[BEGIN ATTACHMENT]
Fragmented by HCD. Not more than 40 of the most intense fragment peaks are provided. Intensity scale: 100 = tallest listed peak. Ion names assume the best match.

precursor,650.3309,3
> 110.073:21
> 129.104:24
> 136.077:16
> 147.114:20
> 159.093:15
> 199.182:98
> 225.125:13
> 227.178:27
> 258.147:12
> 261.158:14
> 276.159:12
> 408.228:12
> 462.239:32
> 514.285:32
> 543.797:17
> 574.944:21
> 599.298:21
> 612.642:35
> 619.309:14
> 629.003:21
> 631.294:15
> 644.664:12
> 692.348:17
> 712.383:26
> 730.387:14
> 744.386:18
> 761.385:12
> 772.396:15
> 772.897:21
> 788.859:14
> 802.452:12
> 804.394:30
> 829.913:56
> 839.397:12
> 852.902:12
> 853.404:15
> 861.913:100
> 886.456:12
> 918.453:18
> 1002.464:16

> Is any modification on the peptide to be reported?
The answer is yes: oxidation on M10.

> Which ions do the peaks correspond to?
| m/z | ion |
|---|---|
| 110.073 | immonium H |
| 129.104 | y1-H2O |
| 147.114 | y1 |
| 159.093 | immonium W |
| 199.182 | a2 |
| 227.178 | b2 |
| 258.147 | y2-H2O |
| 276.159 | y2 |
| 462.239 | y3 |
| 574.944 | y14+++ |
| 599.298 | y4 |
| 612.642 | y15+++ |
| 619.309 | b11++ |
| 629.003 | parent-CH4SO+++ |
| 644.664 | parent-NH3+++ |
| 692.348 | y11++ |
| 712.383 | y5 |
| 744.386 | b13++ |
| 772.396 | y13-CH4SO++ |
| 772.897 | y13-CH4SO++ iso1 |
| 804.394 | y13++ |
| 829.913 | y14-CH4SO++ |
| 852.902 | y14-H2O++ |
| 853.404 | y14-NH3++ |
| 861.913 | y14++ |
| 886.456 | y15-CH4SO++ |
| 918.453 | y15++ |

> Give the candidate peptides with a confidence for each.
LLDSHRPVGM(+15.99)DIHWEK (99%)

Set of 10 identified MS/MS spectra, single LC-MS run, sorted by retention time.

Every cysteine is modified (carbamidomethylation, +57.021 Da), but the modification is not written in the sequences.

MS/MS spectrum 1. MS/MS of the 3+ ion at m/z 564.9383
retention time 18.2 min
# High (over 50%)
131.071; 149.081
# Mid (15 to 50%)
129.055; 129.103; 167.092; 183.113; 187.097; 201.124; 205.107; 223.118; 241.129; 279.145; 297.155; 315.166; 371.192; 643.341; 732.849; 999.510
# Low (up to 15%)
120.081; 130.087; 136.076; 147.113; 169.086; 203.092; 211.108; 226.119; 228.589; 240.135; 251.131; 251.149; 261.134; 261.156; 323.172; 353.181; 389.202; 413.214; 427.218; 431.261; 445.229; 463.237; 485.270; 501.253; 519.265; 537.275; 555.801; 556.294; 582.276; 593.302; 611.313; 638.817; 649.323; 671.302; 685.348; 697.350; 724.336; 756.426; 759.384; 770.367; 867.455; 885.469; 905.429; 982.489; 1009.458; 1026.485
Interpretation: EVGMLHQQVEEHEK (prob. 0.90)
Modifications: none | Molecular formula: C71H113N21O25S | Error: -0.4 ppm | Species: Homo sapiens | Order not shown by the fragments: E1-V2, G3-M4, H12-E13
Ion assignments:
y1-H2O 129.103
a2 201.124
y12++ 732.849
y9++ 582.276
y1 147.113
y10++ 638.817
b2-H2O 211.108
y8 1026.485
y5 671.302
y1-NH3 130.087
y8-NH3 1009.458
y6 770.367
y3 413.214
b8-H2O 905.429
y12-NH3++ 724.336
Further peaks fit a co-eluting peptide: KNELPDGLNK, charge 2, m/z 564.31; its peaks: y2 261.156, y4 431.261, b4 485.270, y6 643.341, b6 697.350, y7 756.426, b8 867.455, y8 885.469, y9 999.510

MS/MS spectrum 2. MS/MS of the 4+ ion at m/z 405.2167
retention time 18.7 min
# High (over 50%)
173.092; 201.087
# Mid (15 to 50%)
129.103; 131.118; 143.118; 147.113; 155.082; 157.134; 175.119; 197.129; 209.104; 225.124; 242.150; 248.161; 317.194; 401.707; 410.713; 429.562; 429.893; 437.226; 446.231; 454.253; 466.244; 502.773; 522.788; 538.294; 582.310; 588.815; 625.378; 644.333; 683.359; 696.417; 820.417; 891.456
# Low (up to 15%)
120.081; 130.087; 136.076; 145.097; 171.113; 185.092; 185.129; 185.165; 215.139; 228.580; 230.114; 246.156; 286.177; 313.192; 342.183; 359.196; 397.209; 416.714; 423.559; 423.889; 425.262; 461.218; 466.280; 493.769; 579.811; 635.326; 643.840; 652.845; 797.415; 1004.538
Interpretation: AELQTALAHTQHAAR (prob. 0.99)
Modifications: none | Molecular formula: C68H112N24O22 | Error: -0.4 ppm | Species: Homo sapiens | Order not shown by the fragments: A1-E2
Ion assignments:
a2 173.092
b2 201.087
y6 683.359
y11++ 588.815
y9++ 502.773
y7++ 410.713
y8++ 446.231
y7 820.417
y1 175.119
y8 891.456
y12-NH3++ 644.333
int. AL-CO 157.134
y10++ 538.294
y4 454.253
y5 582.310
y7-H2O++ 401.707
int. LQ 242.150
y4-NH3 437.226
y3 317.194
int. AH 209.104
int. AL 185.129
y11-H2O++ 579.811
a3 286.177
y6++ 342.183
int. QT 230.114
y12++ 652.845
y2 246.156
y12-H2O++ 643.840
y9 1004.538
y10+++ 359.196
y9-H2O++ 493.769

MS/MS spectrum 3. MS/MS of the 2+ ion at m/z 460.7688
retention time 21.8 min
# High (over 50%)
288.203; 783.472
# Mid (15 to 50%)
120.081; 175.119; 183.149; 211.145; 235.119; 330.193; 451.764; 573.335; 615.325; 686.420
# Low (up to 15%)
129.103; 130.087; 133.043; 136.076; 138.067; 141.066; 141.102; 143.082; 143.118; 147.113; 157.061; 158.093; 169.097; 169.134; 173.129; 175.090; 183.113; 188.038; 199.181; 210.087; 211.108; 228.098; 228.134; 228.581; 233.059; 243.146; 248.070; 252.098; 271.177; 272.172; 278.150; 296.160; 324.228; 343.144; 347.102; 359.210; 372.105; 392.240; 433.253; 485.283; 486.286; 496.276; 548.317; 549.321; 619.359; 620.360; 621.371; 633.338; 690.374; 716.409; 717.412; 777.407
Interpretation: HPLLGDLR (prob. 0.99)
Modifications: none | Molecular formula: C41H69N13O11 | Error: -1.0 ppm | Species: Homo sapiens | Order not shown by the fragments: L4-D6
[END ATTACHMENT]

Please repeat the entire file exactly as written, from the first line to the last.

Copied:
Fragmented by HCD. Not more than 40 of the most intense fragment peaks are provided. Intensity scale: 100 = tallest listed peak. Ion names assume the best match.

precursor,650.3309,3
> 110.073:21
> 129.104:24
> 136.077:16
> 147.114:20
> 159.093:15
> 199.182:98
> 225.125:13
> 227.178:27
> 258.147:12
> 261.158:14
> 276.159:12
> 408.228:12
> 462.239:32
> 514.285:32
> 543.797:17
> 574.944:21
> 599.298:21
> 612.642:35
> 619.309:14
> 629.003:21
> 631.294:15
> 644.664:12
> 692.348:17
> 712.383:26
> 730.387:14
> 744.386:18
> 761.385:12
> 772.396:15
> 772.897:21
> 788.859:14
> 802.452:12
> 804.394:30
> 829.913:56
> 839.397:12
> 852.902:12
> 853.404:15
> 861.913:100
> 886.456:12
> 918.453:18
> 1002.464:16

> Is any modification on the peptide to be reported?
The answer is yes: oxidation on M10.

> Which ions do the peaks correspond to?
| m/z | ion |
|---|---|
| 110.073 | immonium H |
| 129.104 | y1-H2O |
| 147.114 | y1 |
| 159.093 | immonium W |
| 199.182 | a2 |
| 227.178 | b2 |
| 258.147 | y2-H2O |
| 276.159 | y2 |
| 462.239 | y3 |
| 574.944 | y14+++ |
| 599.298 | y4 |
| 612.642 | y15+++ |
| 619.309 | b11++ |
| 629.003 | parent-CH4SO+++ |
| 644.664 | parent-NH3+++ |
| 692.348 | y11++ |
| 712.383 | y5 |
| 744.386 | b13++ |
| 772.396 | y13-CH4SO++ |
| 772.897 | y13-CH4SO++ iso1 |
| 804.394 | y13++ |
| 829.913 | y14-CH4SO++ |
| 852.902 | y14-H2O++ |
| 853.404 | y14-NH3++ |
| 861.913 | y14++ |
| 886.456 | y15-CH4SO++ |
| 918.453 | y15++ |

> Give the candidate peptides with a confidence for each.
LLDSHRPVGM(+15.99)DIHWEK (99%)

Set of 10 identified MS/MS spectra, single LC-MS run, sorted by retention time.

Every cysteine is modified (carbamidomethylation, +57.021 Da), but the modification is not written in the sequences.

MS/MS spectrum 1. MS/MS of the 3+ ion at m/z 564.9383
retention time 18.2 min
# High (over 50%)
131.071; 149.081
# Mid (15 to 50%)
129.055; 129.103; 167.092; 183.113; 187.097; 201.124; 205.107; 223.118; 241.129; 279.145; 297.155; 315.166; 371.192; 643.341; 732.849; 999.510
# Low (up to 15%)
120.081; 130.087; 136.076; 147.113; 169.086; 203.092; 211.108; 226.119; 228.589; 240.135; 251.131; 251.149; 261.134; 261.156; 323.172; 353.181; 389.202; 413.214; 427.218; 431.261; 445.229; 463.237; 485.270; 501.253; 519.265; 537.275; 555.801; 556.294; 582.276; 593.302; 611.313; 638.817; 649.323; 671.302; 685.348; 697.350; 724.336; 756.426; 759.384; 770.367; 867.455; 885.469; 905.429; 982.489; 1009.458; 1026.485
Interpretation: EVGMLHQQVEEHEK (prob. 0.90)
Modifications: none | Molecular formula: C71H113N21O25S | Error: -0.4 ppm | Species: Homo sapiens | Order not shown by the fragments: E1-V2, G3-M4, H12-E13
Ion assignments:
y1-H2O 129.103
a2 201.124
y12++ 732.849
y9++ 582.276
y1 147.113
y10++ 638.817
b2-H2O 211.108
y8 1026.485
y5 671.302
y1-NH3 130.087
y8-NH3 1009.458
y6 770.367
y3 413.214
b8-H2O 905.429
y12-NH3++ 724.336
Further peaks fit a co-eluting peptide: KNELPDGLNK, charge 2, m/z 564.31; its peaks: y2 261.156, y4 431.261, b4 485.270, y6 643.341, b6 697.350, y7 756.426, b8 867.455, y8 885.469, y9 999.510

MS/MS spectrum 2. MS/MS of the 4+ ion at m/z 405.2167
retention time 18.7 min
# High (over 50%)
173.092; 201.087
# Mid (15 to 50%)
129.103; 131.118; 143.118; 147.113; 155.082; 157.134; 175.119; 197.129; 209.104; 225.124; 242.150; 248.161; 317.194; 401.707; 410.713; 429.562; 429.893; 437.226; 446.231; 454.253; 466.244; 502.773; 522.788; 538.294; 582.310; 588.815; 625.378; 644.333; 683.359; 696.417; 820.417; 891.456
# Low (up to 15%)
120.081; 130.087; 136.076; 145.097; 171.113; 185.092; 185.129; 185.165; 215.139; 228.580; 230.114; 246.156; 286.177; 313.192; 342.183; 359.196; 397.209; 416.714; 423.559; 423.889; 425.262; 461.218; 466.280; 493.769; 579.811; 635.326; 643.840; 652.845; 797.415; 1004.538
Interpretation: AELQTALAHTQHAAR (prob. 0.99)
Modifications: none | Molecular formula: C68H112N24O22 | Error: -0.4 ppm | Species: Homo sapiens | Order not shown by the fragments: A1-E2
Ion assignments:
a2 173.092
b2 201.087
y6 683.359
y11++ 588.815
y9++ 502.773
y7++ 410.713
y8++ 446.231
y7 820.417
y1 175.119
y8 891.456
y12-NH3++ 644.333
int. AL-CO 157.134
y10++ 538.294
y4 454.253
y5 582.310
y7-H2O++ 401.707
int. LQ 242.150
y4-NH3 437.226
y3 317.194
int. AH 209.104
int. AL 185.129
y11-H2O++ 579.811
a3 286.177
y6++ 342.183
int. QT 230.114
y12++ 652.845
y2 246.156
y12-H2O++ 643.840
y9 1004.538
y10+++ 359.196
y9-H2O++ 493.769

MS/MS spectrum 3. MS/MS of the 2+ ion at m/z 460.7688
retention time 21.8 min
# High (over 50%)
288.203; 783.472
# Mid (15 to 50%)
120.081; 175.119; 183.149; 211.145; 235.119; 330.193; 451.764; 573.335; 615.325; 686.420
# Low (up to 15%)
129.103; 130.087; 133.043; 136.076; 138.067; 141.066; 141.102; 143.082; 143.118; 147.113; 157.061; 158.093; 169.097; 169.134; 173.129; 175.090; 183.113; 188.038; 199.181; 210.087; 211.108; 228.098; 228.134; 228.581; 233.059; 243.146; 248.070; 252.098; 271.177; 272.172; 278.150; 296.160; 324.228; 343.144; 347.102; 359.210; 372.105; 392.240; 433.253; 485.283; 486.286; 496.276; 548.317; 549.321; 619.359; 620.360; 621.371; 633.338; 690.374; 716.409; 717.412; 777.407
Interpretation: HPLLGDLR (prob. 0.99)
Modifications: none | Molecular formula: C41H69N13O11 | Error: -1.0 ppm | Species: Homo sapiens | Order not shown by the fragments: L4-D6